6 questions facing the Vancouver Canucks this offseason, and our best guess at an answer for each

Photo credit:Steve Roberts-USA TODAY Sports
David Quadrelli
1 month ago
Another offseason, another number of questions facing the Vancouver Canucks.
But it’s easy to ask questions. It’s a big part of what we as sports journalists do, but the harder part is providing answers. That’s what NHL general managers are tasked with every offseason. Looking at question marks their team faces, and finding answers.
And hey, the answers they come up with aren’t always right. Canucks fans don’t need any reminder of this, and neither does the team’s current management regime, who will see Oliver Ekman-Larsson’s name on their books for the next decade. But I digress.
Today, we’ll be not only posing six questions facing the Canucks this offseason, we’ll also be giving our best guess at a potential answer to each question!
Who will the Canucks get to play with Elias Pettersson?
According to most Canucks fans, this needs to be the organization’s number one priority this offseason. There were multiple instances this past season where Pettersson was playing with AHL call ups, career fourth liners, and Ilya Mikheyev.
It felt like the odds-on favourite answer to this question was Carolina’s Martin Necas, but the price Carolina may be higher than the Canucks are willing to pay on the trade market. If it’s not Necas, who sure seems to be the Canucks’ Plan A, the Canucks will need to pivot and find a winger for their star centre, whose 8-year, $92.8 million deal will kick in next season.
Pettersson faced plenty of criticism down the stretch after going quiet from February through the playoffs, and even after revealing he was dealing with a knee injury, the criticism still hasn’t fully stopped. The Canucks will surely want to put him in the best position to succeed next season, and that likely starts with going out and finding him a real top six winger he can have as his steady running mate.
Best guess at an Answer: Martin Necas until it’s not.
Will the Canucks get another goalie? 
Now, this one might not really stand out when you think about Canucks offseason needs. Thatcher Demko is a Vezina Trophy finalist and was steady basically anytime he was in net for the Canucks. Arturs Silovs was thrust into the Vancouver goal crease under the bright lights of the Stanley Cup Playoffs and performed admirably, taking the starting job for the Canucks’ run to game seven of the Western Conference semi-final against the now Cup final-bound Edmonton Oilers.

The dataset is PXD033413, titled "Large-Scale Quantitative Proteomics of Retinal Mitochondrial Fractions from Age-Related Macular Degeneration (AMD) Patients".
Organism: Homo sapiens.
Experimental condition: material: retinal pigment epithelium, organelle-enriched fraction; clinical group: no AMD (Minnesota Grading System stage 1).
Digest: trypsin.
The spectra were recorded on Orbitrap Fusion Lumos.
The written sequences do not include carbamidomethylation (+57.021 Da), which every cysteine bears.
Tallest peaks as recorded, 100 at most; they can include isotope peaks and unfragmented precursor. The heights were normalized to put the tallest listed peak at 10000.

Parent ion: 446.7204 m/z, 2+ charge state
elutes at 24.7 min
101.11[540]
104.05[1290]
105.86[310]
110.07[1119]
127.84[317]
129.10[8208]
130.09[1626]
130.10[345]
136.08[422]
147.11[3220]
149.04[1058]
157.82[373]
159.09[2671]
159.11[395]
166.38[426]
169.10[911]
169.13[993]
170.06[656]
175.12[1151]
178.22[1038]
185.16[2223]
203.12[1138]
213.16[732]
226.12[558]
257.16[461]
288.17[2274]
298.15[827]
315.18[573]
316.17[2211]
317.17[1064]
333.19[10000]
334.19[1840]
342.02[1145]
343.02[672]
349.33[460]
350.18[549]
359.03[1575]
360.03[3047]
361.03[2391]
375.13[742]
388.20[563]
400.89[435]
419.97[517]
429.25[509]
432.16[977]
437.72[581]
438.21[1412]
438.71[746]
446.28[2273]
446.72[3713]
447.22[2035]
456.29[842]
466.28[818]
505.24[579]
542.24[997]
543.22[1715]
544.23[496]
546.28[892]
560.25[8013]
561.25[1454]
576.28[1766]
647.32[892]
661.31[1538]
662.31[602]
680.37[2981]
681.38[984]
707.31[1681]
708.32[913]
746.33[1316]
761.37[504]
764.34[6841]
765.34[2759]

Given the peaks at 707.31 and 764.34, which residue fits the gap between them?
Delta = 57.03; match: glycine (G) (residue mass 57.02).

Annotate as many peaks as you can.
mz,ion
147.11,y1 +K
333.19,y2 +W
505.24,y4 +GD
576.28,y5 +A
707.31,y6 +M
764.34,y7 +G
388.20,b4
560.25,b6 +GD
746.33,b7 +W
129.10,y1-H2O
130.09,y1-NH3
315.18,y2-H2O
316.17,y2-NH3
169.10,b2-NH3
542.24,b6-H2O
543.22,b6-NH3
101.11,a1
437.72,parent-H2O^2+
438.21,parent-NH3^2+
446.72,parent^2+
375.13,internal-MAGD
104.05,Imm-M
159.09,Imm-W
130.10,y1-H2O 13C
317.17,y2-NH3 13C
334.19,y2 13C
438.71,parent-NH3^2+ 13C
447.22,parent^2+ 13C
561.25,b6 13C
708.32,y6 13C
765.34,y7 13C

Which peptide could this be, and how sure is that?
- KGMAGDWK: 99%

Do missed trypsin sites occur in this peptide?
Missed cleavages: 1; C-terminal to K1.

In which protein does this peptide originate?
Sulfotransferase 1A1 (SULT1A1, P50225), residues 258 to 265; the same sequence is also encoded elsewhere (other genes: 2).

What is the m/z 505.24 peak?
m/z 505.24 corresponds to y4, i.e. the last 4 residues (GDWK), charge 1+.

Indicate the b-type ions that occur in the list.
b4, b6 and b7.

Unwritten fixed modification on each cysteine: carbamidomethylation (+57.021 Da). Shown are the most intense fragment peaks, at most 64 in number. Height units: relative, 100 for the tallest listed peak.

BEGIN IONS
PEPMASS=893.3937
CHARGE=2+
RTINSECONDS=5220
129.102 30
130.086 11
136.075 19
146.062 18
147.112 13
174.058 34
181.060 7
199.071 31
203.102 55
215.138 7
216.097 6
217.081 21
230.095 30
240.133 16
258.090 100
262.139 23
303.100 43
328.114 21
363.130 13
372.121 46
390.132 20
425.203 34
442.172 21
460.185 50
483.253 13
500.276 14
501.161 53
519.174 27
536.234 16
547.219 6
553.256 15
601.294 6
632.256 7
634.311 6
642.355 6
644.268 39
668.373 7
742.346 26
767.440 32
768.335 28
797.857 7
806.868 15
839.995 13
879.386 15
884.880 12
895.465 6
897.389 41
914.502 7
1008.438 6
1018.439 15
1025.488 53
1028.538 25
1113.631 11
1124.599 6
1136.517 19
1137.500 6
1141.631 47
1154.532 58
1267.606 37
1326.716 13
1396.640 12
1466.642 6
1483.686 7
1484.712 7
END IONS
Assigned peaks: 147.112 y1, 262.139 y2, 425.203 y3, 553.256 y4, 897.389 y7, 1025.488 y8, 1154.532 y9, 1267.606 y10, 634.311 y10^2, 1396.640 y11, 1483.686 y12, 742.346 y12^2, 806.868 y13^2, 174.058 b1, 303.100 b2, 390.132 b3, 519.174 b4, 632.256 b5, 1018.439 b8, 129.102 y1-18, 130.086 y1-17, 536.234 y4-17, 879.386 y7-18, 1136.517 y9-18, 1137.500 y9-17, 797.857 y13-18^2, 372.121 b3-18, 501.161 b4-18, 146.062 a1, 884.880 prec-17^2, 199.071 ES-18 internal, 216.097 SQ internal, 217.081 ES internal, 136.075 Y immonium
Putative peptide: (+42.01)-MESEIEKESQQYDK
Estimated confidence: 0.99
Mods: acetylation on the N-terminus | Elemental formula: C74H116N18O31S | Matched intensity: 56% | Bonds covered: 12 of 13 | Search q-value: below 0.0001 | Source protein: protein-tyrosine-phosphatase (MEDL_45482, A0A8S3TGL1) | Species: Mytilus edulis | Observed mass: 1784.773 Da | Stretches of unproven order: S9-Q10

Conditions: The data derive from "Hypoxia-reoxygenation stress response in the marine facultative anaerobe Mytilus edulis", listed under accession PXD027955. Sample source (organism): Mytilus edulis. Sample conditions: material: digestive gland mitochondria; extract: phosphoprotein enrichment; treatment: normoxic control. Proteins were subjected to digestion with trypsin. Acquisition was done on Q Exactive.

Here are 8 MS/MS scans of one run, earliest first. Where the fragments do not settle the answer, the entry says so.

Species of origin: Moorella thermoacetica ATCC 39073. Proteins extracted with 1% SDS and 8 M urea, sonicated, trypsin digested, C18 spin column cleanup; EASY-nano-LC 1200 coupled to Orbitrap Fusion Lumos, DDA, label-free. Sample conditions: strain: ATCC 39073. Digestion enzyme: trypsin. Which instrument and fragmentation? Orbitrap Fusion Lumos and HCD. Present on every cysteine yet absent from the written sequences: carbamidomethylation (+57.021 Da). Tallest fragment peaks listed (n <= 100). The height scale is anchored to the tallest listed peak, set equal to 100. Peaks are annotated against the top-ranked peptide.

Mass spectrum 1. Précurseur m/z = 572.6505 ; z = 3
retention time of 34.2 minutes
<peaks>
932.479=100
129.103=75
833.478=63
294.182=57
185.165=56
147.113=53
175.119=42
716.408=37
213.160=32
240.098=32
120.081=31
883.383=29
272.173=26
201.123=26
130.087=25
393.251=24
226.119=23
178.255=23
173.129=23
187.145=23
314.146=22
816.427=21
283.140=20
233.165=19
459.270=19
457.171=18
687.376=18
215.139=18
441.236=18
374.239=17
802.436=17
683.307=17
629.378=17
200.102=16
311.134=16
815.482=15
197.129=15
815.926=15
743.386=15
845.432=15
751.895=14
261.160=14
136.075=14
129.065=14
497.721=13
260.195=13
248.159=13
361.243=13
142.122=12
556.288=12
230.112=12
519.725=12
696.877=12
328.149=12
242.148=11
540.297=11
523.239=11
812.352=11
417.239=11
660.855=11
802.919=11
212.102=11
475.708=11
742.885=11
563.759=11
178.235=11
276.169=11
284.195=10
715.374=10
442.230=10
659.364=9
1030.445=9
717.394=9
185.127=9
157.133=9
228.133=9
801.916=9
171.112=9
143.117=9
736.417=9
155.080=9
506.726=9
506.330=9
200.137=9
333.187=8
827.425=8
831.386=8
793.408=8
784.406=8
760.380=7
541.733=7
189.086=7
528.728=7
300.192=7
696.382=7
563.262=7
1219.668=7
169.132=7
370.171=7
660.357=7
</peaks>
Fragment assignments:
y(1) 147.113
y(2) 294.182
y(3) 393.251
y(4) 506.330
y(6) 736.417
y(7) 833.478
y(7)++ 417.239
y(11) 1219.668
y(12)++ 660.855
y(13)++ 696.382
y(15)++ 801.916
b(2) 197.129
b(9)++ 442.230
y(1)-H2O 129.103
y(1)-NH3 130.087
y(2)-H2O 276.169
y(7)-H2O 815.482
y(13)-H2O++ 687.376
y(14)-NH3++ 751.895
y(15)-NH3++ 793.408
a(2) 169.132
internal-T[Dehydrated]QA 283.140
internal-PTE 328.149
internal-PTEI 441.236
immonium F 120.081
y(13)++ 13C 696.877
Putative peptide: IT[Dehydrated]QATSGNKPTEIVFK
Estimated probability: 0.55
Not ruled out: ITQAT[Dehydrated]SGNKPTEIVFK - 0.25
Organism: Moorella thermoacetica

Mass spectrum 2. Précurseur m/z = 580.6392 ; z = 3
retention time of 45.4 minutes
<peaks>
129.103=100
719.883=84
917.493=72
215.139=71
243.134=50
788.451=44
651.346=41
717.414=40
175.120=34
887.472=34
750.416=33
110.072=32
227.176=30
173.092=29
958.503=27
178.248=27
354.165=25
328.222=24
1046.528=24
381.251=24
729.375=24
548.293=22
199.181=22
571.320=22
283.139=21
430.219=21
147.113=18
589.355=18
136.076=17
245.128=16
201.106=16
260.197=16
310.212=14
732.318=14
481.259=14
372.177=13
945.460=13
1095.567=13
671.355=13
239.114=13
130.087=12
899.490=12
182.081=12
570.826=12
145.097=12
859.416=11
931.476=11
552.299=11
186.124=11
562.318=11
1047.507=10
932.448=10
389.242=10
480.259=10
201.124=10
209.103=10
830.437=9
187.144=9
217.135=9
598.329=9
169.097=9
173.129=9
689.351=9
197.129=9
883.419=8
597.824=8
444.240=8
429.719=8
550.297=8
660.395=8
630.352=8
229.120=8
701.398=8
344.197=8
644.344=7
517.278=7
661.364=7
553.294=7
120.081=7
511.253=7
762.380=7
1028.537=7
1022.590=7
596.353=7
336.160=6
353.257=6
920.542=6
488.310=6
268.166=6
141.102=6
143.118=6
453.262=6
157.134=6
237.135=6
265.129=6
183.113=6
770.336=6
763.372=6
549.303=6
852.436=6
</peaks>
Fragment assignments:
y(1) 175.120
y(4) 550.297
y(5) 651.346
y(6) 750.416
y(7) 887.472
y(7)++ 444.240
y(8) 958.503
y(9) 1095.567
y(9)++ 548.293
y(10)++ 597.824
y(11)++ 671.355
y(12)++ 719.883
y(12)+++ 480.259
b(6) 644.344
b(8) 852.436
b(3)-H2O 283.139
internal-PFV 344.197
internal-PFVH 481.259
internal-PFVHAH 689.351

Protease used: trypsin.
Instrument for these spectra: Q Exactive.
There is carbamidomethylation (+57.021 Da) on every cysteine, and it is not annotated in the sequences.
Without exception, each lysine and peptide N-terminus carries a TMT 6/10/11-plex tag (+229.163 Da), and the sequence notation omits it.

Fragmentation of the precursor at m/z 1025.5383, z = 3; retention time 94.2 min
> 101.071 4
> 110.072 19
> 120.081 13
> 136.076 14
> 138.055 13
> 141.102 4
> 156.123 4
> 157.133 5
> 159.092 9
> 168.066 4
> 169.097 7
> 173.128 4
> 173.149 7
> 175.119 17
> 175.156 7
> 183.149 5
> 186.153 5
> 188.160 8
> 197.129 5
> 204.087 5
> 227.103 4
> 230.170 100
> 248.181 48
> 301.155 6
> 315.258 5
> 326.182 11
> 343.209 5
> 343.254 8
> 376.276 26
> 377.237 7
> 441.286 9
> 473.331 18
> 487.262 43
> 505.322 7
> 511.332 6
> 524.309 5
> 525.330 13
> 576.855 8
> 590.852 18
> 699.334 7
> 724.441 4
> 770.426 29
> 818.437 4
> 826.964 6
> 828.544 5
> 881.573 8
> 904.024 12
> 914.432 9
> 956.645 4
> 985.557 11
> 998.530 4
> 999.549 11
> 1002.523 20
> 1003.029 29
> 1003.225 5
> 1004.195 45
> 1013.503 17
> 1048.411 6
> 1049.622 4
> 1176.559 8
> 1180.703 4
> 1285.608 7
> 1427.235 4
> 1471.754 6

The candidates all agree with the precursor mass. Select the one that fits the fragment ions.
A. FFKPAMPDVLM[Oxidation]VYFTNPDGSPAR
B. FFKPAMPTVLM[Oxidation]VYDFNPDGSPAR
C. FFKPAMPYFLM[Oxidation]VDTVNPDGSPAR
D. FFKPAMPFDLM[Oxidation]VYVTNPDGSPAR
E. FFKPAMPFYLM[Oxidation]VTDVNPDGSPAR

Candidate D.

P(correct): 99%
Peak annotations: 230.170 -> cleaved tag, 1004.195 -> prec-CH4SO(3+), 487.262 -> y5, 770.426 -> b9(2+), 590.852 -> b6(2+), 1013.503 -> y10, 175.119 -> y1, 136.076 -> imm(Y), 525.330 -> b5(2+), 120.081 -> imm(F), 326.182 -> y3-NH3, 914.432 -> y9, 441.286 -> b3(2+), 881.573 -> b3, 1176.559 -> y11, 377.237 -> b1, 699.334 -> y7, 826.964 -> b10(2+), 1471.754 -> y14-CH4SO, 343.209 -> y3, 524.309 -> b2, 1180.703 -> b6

Silovs appears to be the obvious answer for the question of “who should back up Thatcher Demko next season?”, and while that remains the right answer, the team may still want to add a capable third-string goaltender so that they’re not in a bad spot should both Demko and Silovs go down with injuries.
The organization is very high on Nikita Tolopilo, but a cheap veteran backup might still be on the horizon for the Canucks.
Best guess at an answer: Chris Driedger. Once a highly-touted goaltender, Driedger spent the season in the AHL and put up solid numbers. At 30, he may view working with Ian Clark and Marko Torenius as his chance back into the NHL. A one year deal perhaps?
Which of their free agents will the Canucks keep?
The question on everyone’s mind, and the topic that’s going to be talked about perhaps more than any other in the coming weeks as we get set for free agent frenzy on July 1st.
Reports that the Canucks would be willing to sign Elias Lindholm to a 7×7 came out last week and were met with head scratches throughout the fanbase. It doesn’t seem like that will actually happen, as Lindholm can almost certainly get more on the open market if he hits free agency on July 1st. And, as we’ve been saying for a while now, it just doesn’t make much sense for the Canucks to keep Lindholm.
With Nikita Zadorov, the latest is that he’d be willing to take a slight discount to stay in Vancouver, but what does a “discount” really look like? Our guess is that the Canucks and Zadorov’s agent would come up with two different numbers if we posed that question to them. He could very easily be gone after July 1st.